Purple-haired Wendy Ayche, better known as beauty tipster Wengie on YouTube, knows style — and code.
“I used to stay up all night to try and get this PHP code and CSS code in,” she said. “I’m a little nerd, which maybe not a lot of people can see.”
Now she can add another achievement to that list: a high-profile voice-acting gig. She’s the new Powerpuff Girl, Blisstina Consuela Utonium, in the Australia/New Zealand airing of the Cartoon Network series “The Powerpuff Girls“.
The show originally aired from 1998 to 2005. Remember Blossom, Bubbles and Buttercup, the three super-powered girls who fought crime? The series returned for several specials. Then in 2016, Cartoon Network rebooted it. The show is now in its second season.
On her path to YouTube fame, Wengie worked at Burger King and held jobs in accounting and social media. She coined what would become her YouTube username when teaching at a dance studio with another Wendy. To differentiate herself, she used her Chinese name Wen Jie, changing the “J” to a “G” because it would be easier to pronounce. (Wengie was born in Guangzhou, China, but grew up in Australia.)
“Basically Cartoon Network contacted me via email,” the 30-year-old said at the Cartoon Network office in Sydney. “I get a lot of emails, so at first I was like, is this a scam? Is this a prank? Is this real? So I got my team to double check. It’s the real deal.”
Boy, was it the real deal. And boy, did Wengie want the role.
“Auditions are weird to me because I’ve never auditioned for my own channel, I always get the main role. I never knew I wanted to be a Powerpuff Girl, but now it’s my life goal.”
There was screaming involved in reaching that goal.
“I had a professional voice coach judge me,” Wengie said. “She gave me opportunities to deliver some of the lines from the episodes, some of them pretty challenging as well, because you really have to get into it. This character screams a lot.”
So who is Bliss? We know she’s the fourth Powerpuff Girl and we know from the images she has blue hair, which happens to be Wengie’s “life goal hair colour.”
Bliss is also a “bit taller than the other girls.” That’s because Bliss is a teenager, while the other three sisters are perpetually in kindergarten.
“What I love about her is she’s so different to the other three, because the other three have been doing this for a long time and saving the world. They’re powerful, they’re confident, they have their own personalities and she’s a little more vulnerable and new,” Wengie said.
Both Wengie and Bliss appeal to a young demographic. Wengie posts videos including “DIY Edible School Supplies — 8 Pranks for Back to School,” which has 35 million views so far, and “Late for School Routine 5 Minute Makeup, Hairstyle & Clothes Outfit Tips,” which has 12 million views.
Bliss is “this cute, really relatable character,” Wengie said. “Everyone can see a bit of themselves in her and I can see myself in her as well, because I used to be a little bit of a loner, insecure.”
Bliss also shares similarities with Wonder Woman from the hugely popular . On the island of Themyscira, populated solely by female Amazonian warriors, there’s a strong theme of sisterhood.
“Bliss’s journey in finding herself, I think Wonder Woman had an element of that,” Wengie said. “She started off very insecure, being bossed around by people, just listening to people, but she got her own thoughts after a while, like I know I’m going to do this, and be powerful.”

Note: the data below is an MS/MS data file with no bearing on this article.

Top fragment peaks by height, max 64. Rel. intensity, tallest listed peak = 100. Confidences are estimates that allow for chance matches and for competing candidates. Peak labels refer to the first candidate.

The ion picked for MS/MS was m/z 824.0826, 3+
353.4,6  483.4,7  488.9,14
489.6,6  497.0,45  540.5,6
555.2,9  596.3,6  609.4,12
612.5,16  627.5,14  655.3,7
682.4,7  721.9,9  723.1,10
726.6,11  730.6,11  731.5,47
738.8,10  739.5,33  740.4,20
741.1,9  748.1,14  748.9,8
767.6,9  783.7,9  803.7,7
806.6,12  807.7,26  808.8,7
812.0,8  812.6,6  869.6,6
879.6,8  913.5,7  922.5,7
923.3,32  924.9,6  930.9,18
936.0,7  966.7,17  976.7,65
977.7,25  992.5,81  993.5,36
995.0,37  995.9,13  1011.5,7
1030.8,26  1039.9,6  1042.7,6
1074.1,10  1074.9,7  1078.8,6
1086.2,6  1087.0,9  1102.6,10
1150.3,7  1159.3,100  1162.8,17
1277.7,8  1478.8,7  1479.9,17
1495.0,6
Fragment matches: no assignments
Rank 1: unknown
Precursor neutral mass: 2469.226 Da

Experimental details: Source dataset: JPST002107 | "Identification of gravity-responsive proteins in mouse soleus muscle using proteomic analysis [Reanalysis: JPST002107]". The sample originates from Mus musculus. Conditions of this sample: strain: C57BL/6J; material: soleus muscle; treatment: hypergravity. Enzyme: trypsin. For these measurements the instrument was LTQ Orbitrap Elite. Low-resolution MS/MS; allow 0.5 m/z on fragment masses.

Growing up, Wengie loved drawing anime and playing fighting games (her favourite game was King of Fighters), but nerdom wasn’t the only thing that prepared her for her YouTube career. Business acumen gained from working in accounting and marketing helped bring her success on a crowded platform.
“Being a YouTuber and being a successful YouTuber involves you bridging that line from making videos in your bedroom to actually building a production company/media business,” she said.
In fact, YouTube is the hardest career she’s had, she said. It’s one she can’t do alone, working with her fiance and a team of editors.
“We work seven days a week. I don’t think we’ve had a holiday for two years. In fact, I’ve turned down great paid island holidays.” Companies wanted her to post photos to Instagram, but she couldn’t go, simply because she had to make videos.
That hustle helped her achieve her first milestone: the silver button, a plaque from YouTube that marks 100,000 subscribers. For Wengie, it was another “life goal”. Then she got the gold button at 1 million. It was like she’d achieved a level in a video game.
“I’m a gamer. So for me it just made sense to game for the button. I just want to get that badge, you know? So yeah, that drove a lot of my motivation in the beginning.”
The next level is the diamond button: 10 million.
“My whole life I wanted that button. I didn’t do it for the fame or the money. I just wanted that button.”
Being a nerd is the “basis of how I started this whole career,” Wengie said.
Bliss will be introduced in “The Powerpuff Girls: Power of Four”, a five-part movie airing in the US on Sept. 17, where Bliss will be voiced by South African singer Toya Delazy. It will be released with Wengie as Bliss on Sept. 18 in Australia. The UK air date is to come.
Tech Culture: From film and television to social media and games, here’s your place for the lighter side of tech.
Batteries Not Included: The CNET team shares experiences that remind us why tech stuff is cool.